Under the Treasury’s new mortgage charter, lenders who have signed up will have to update the government on progress in implementing the changes by June 30. The FCA also supports the group in implementation.
Last week, the Bank of England raised its base rate to 5 percent for the 13th consecutive time since December 2021. It is now at the highest level since April 2008.
Chancellor Jeremy Hutn has held talks with mortgage lenders to put together a package that will help mortgage holders amid continued market volatility
The average two-year fixed-rate mortgage rose from 6.19 percent on Friday to 6.23 percent on Monday. It just topped 6 percent for the first time this year just a week ago.
For those with a larger down payment, rates are lower with the average rate for a down payment of 40 percent at 6.23 percent. With a down payment of 25 percent, that is 6.14 percent.
For a contract with a fixed interest rate of five years, the average interest rate is now 5.86 percent.
Many mortgage lenders last week raised interest rates on their fixed deals as the cost of borrowing rows.
About 1.4 million fixed rate mortgage holders will need to take out a new mortgage this year and will face a mortgage shock as they take out much higher rates than their current loan.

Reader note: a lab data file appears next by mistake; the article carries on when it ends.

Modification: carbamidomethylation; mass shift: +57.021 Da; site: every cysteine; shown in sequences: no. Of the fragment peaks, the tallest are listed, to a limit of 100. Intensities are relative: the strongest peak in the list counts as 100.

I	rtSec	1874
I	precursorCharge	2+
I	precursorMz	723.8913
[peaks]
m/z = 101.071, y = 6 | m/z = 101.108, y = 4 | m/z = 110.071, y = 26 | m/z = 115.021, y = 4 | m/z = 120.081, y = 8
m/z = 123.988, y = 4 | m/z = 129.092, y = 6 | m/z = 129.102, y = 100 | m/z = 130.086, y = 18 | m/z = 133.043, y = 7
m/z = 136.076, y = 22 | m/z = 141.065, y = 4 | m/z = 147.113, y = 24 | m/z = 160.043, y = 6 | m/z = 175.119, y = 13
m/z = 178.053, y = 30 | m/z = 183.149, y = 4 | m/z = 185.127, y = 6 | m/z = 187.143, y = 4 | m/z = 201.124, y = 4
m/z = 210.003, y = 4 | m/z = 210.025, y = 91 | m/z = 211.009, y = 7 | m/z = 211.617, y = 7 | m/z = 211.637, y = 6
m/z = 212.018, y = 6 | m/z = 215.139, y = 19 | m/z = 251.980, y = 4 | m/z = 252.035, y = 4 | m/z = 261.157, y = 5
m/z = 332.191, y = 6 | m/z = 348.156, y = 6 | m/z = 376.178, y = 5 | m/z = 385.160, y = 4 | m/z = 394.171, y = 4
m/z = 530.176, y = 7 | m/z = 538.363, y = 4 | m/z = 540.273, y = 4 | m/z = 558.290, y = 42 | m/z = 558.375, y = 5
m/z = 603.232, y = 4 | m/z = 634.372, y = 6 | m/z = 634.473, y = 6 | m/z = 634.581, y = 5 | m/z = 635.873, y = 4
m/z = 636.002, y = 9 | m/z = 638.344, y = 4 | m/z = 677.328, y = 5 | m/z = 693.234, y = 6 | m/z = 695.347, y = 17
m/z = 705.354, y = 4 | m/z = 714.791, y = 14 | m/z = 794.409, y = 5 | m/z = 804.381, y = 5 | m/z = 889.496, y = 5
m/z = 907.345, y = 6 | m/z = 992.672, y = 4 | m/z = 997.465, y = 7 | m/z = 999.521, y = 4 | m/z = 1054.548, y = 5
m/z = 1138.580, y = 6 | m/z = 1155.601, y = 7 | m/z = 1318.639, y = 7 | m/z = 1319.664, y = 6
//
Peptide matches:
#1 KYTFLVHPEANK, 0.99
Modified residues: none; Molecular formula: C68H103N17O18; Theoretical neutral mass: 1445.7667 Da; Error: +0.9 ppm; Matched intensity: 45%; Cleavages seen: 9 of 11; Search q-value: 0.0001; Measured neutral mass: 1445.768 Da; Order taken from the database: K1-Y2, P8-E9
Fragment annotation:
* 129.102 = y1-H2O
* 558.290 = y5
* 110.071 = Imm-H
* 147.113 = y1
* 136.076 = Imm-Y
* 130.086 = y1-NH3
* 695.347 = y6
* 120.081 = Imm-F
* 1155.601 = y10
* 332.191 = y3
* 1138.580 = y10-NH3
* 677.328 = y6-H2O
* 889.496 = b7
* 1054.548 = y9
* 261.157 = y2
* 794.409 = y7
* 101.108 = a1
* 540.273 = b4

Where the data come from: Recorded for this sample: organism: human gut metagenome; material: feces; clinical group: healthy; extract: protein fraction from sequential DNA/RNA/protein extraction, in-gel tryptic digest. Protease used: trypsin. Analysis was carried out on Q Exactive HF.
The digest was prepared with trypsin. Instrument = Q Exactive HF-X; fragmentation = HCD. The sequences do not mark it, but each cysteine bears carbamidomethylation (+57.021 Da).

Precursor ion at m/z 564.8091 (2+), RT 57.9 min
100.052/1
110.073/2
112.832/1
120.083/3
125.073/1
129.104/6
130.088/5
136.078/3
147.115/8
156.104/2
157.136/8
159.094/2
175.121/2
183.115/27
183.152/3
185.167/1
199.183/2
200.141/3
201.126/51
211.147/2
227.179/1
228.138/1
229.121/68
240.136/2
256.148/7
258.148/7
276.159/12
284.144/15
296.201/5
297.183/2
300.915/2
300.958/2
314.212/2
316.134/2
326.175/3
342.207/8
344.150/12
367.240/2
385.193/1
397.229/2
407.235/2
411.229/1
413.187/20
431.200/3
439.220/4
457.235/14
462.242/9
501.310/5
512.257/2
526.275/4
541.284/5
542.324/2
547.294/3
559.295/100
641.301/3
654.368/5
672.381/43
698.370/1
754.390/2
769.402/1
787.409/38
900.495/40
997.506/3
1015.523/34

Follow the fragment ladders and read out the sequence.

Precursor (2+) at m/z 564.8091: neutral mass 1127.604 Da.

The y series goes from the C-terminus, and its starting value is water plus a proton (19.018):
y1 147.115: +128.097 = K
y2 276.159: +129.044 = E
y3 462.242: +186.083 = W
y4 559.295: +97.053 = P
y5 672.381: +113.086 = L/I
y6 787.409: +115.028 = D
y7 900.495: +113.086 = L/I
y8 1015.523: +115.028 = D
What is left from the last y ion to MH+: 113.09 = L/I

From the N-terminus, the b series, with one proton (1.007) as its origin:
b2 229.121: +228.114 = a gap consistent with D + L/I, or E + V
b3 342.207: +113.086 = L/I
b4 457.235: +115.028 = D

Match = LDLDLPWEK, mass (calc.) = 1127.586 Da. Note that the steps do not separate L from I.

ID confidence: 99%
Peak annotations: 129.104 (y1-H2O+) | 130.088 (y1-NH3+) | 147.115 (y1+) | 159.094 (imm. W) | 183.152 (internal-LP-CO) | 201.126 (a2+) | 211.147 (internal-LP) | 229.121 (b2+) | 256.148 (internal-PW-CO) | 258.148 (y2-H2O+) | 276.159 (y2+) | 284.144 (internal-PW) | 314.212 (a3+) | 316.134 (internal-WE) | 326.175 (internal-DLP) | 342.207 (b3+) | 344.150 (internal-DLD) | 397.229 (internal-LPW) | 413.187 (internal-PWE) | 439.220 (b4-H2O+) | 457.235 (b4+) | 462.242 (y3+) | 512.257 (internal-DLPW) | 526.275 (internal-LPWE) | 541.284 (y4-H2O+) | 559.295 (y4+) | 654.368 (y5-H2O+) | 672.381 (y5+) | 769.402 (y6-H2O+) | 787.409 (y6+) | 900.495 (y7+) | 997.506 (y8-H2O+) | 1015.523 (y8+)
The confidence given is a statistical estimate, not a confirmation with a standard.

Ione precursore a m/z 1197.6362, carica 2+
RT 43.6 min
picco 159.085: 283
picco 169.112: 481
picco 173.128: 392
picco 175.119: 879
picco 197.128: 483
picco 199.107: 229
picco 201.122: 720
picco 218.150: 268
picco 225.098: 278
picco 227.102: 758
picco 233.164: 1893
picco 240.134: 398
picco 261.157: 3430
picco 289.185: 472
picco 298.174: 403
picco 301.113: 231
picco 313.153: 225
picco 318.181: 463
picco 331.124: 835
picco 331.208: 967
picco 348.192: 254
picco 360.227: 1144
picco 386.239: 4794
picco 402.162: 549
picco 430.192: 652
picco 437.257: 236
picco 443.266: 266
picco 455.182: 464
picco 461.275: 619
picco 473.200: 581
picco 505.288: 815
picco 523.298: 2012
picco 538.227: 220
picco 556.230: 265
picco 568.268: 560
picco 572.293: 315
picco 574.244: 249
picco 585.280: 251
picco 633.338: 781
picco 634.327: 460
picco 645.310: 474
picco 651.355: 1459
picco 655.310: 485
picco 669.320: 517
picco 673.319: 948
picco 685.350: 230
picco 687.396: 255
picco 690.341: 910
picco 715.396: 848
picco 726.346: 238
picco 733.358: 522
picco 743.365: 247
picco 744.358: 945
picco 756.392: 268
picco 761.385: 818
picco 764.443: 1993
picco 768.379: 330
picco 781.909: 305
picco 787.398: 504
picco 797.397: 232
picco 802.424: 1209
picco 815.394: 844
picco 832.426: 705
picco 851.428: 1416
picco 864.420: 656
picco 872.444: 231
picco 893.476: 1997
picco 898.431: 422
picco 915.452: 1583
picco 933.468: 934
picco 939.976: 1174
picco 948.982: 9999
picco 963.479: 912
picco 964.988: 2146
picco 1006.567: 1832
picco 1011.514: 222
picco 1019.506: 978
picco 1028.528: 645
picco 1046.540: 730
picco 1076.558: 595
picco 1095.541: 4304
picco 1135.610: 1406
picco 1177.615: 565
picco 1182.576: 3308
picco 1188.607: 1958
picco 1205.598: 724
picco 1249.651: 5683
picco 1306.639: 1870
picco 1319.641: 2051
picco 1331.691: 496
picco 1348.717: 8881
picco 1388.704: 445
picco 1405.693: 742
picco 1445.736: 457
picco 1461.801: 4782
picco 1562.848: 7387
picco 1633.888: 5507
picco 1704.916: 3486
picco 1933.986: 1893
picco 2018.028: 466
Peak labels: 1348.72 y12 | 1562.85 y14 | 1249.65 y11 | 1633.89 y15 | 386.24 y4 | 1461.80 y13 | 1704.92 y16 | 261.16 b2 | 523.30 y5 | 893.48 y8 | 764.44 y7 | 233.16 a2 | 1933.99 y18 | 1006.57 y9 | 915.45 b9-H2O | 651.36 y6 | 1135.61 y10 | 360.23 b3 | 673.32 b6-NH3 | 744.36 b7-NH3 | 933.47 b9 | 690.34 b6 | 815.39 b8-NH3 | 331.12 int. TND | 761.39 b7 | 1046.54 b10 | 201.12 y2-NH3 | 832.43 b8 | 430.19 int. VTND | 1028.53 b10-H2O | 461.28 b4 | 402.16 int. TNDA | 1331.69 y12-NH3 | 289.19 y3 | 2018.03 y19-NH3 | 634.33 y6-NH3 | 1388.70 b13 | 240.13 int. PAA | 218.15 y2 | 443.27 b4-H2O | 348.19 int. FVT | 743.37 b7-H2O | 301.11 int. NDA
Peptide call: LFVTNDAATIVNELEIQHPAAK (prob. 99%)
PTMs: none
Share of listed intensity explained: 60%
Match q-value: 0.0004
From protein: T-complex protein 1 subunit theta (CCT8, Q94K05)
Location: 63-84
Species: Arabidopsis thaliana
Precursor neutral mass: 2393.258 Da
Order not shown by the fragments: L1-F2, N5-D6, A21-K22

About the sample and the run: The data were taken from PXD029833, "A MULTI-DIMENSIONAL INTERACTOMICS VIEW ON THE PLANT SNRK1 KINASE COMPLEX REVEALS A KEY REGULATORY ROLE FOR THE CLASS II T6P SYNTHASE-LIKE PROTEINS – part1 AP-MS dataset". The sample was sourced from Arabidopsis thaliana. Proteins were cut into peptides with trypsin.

Those on floating and trailing rates will see their costs rise faster now that Santander and Natwest confirm they will rise from August in line with the central bank’s 0.5 percent increase.
What to do if you need a mortgage
Borrowers who need to find a mortgage because their current fixed-rate contract is about to expire, or because they have agreed on a home purchase, should explore their options as soon as possible.
This is Money’s best mortgage interest calculator powered by L&C that can show you deals that match your mortgage and property value
What if I have to borrow again?
Borrowers should compare rates and speak with a mortgage broker and be prepared to trade to secure a rate.
Anyone with a fixed-rate deal expiring in the next six to nine months should research how much it would cost them to re-mortgage now — and consider getting a new deal.
Most mortgage agreements allow fees to be added to the loan and are not charged until it is closed. By doing this, borrowers can secure a rate without paying expensive arrangement fees.
What if I buy a house?
Those with an agreed home purchase should also aim to secure rates as soon as possible so they know exactly what their monthly payments will be.
Homebuyers should be careful not to overextend themselves and be prepared for the possibility that house prices could fall from their current highs, due to higher mortgage rates limiting people’s borrowing capacity.
Compare mortgage payments
The best way to compare mortgage rates and find the right deal for you is to talk to a good real estate agent.
You can use our best mortgage interest calculator to display deals that match your home value, mortgage size, term and fixed interest needs.
However, bear in mind that rates can change quickly, and so the advice is that if you need a mortgage you should compare rates and then speak to an estate agent as soon as possible so they can help you find the right one mortgage for you.
> Check out the best fixed rate mortgages you can apply for